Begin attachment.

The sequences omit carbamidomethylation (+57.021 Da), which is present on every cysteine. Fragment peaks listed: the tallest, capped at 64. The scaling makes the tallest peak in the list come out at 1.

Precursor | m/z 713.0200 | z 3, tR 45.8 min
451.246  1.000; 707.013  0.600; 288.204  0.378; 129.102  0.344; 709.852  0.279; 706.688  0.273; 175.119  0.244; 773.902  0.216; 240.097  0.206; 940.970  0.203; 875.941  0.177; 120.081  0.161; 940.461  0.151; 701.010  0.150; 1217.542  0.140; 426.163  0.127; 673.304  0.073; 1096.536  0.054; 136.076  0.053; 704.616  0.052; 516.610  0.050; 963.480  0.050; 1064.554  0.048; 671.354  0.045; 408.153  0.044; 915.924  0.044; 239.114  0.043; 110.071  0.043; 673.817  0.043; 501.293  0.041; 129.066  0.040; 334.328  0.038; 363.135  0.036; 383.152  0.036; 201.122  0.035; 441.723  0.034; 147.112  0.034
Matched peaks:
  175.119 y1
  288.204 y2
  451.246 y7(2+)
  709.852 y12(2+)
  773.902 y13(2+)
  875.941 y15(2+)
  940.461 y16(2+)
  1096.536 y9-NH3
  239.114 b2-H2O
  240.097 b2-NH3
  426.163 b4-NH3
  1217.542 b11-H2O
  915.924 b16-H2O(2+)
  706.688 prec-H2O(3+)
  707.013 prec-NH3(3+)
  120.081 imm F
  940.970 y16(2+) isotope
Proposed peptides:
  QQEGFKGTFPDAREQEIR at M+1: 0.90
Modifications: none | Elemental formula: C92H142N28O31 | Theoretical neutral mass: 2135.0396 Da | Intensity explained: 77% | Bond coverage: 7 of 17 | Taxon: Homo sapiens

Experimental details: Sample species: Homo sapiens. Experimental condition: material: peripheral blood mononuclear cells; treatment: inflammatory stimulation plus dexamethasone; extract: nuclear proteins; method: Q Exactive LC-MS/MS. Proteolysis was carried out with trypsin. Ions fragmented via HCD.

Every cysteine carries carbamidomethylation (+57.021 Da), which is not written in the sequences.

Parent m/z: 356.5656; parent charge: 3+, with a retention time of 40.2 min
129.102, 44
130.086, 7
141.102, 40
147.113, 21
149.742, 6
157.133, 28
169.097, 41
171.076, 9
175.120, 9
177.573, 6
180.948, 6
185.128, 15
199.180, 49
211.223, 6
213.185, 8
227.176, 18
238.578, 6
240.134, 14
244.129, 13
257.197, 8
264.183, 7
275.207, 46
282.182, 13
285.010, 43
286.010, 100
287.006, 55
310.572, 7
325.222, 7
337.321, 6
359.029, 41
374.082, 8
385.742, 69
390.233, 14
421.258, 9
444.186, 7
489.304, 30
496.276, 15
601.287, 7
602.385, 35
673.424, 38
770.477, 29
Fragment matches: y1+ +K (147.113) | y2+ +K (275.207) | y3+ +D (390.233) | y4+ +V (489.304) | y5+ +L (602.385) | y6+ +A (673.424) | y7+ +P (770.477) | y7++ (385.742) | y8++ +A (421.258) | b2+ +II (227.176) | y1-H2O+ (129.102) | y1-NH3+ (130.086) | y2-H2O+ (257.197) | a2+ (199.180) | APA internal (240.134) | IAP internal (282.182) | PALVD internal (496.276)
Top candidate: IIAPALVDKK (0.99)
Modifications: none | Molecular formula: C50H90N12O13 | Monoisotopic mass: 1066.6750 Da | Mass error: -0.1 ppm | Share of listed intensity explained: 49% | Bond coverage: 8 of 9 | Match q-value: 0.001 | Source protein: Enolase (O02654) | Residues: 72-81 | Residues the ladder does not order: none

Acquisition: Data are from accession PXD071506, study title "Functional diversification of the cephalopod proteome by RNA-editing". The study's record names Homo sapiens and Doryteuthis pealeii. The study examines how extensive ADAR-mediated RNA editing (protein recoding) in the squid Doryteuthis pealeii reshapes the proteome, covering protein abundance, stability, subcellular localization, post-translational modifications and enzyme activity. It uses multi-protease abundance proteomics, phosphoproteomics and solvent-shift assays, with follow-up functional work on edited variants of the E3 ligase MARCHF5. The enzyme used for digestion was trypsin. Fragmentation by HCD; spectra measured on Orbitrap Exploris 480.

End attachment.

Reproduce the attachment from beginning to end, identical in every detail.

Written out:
The sequences omit carbamidomethylation (+57.021 Da), which is present on every cysteine. Fragment peaks listed: the tallest, capped at 64. The scaling makes the tallest peak in the list come out at 1.

Precursor | m/z 713.0200 | z 3, tR 45.8 min
451.246  1.000; 707.013  0.600; 288.204  0.378; 129.102  0.344; 709.852  0.279; 706.688  0.273; 175.119  0.244; 773.902  0.216; 240.097  0.206; 940.970  0.203; 875.941  0.177; 120.081  0.161; 940.461  0.151; 701.010  0.150; 1217.542  0.140; 426.163  0.127; 673.304  0.073; 1096.536  0.054; 136.076  0.053; 704.616  0.052; 516.610  0.050; 963.480  0.050; 1064.554  0.048; 671.354  0.045; 408.153  0.044; 915.924  0.044; 239.114  0.043; 110.071  0.043; 673.817  0.043; 501.293  0.041; 129.066  0.040; 334.328  0.038; 363.135  0.036; 383.152  0.036; 201.122  0.035; 441.723  0.034; 147.112  0.034
Matched peaks:
  175.119 y1
  288.204 y2
  451.246 y7(2+)
  709.852 y12(2+)
  773.902 y13(2+)
  875.941 y15(2+)
  940.461 y16(2+)
  1096.536 y9-NH3
  239.114 b2-H2O
  240.097 b2-NH3
  426.163 b4-NH3
  1217.542 b11-H2O
  915.924 b16-H2O(2+)
  706.688 prec-H2O(3+)
  707.013 prec-NH3(3+)
  120.081 imm F
  940.970 y16(2+) isotope
Proposed peptides:
  QQEGFKGTFPDAREQEIR at M+1: 0.90
Modifications: none | Elemental formula: C92H142N28O31 | Theoretical neutral mass: 2135.0396 Da | Intensity explained: 77% | Bond coverage: 7 of 17 | Taxon: Homo sapiens

Experimental details: Sample species: Homo sapiens. Experimental condition: material: peripheral blood mononuclear cells; treatment: inflammatory stimulation plus dexamethasone; extract: nuclear proteins; method: Q Exactive LC-MS/MS. Proteolysis was carried out with trypsin. Ions fragmented via HCD.

Every cysteine carries carbamidomethylation (+57.021 Da), which is not written in the sequences.

Parent m/z: 356.5656; parent charge: 3+, with a retention time of 40.2 min
129.102, 44
130.086, 7
141.102, 40
147.113, 21
149.742, 6
157.133, 28
169.097, 41
171.076, 9
175.120, 9
177.573, 6
180.948, 6
185.128, 15
199.180, 49
211.223, 6
213.185, 8
227.176, 18
238.578, 6
240.134, 14
244.129, 13
257.197, 8
264.183, 7
275.207, 46
282.182, 13
285.010, 43
286.010, 100
287.006, 55
310.572, 7
325.222, 7
337.321, 6
359.029, 41
374.082, 8
385.742, 69
390.233, 14
421.258, 9
444.186, 7
489.304, 30
496.276, 15
601.287, 7
602.385, 35
673.424, 38
770.477, 29
Fragment matches: y1+ +K (147.113) | y2+ +K (275.207) | y3+ +D (390.233) | y4+ +V (489.304) | y5+ +L (602.385) | y6+ +A (673.424) | y7+ +P (770.477) | y7++ (385.742) | y8++ +A (421.258) | b2+ +II (227.176) | y1-H2O+ (129.102) | y1-NH3+ (130.086) | y2-H2O+ (257.197) | a2+ (199.180) | APA internal (240.134) | IAP internal (282.182) | PALVD internal (496.276)
Top candidate: IIAPALVDKK (0.99)
Modifications: none | Molecular formula: C50H90N12O13 | Monoisotopic mass: 1066.6750 Da | Mass error: -0.1 ppm | Share of listed intensity explained: 49% | Bond coverage: 8 of 9 | Match q-value: 0.001 | Source protein: Enolase (O02654) | Residues: 72-81 | Residues the ladder does not order: none

Acquisition: Data are from accession PXD071506, study title "Functional diversification of the cephalopod proteome by RNA-editing". The study's record names Homo sapiens and Doryteuthis pealeii. The study examines how extensive ADAR-mediated RNA editing (protein recoding) in the squid Doryteuthis pealeii reshapes the proteome, covering protein abundance, stability, subcellular localization, post-translational modifications and enzyme activity. It uses multi-protease abundance proteomics, phosphoproteomics and solvent-shift assays, with follow-up functional work on edited variants of the E3 ligase MARCHF5. The enzyme used for digestion was trypsin. Fragmentation by HCD; spectra measured on Orbitrap Exploris 480.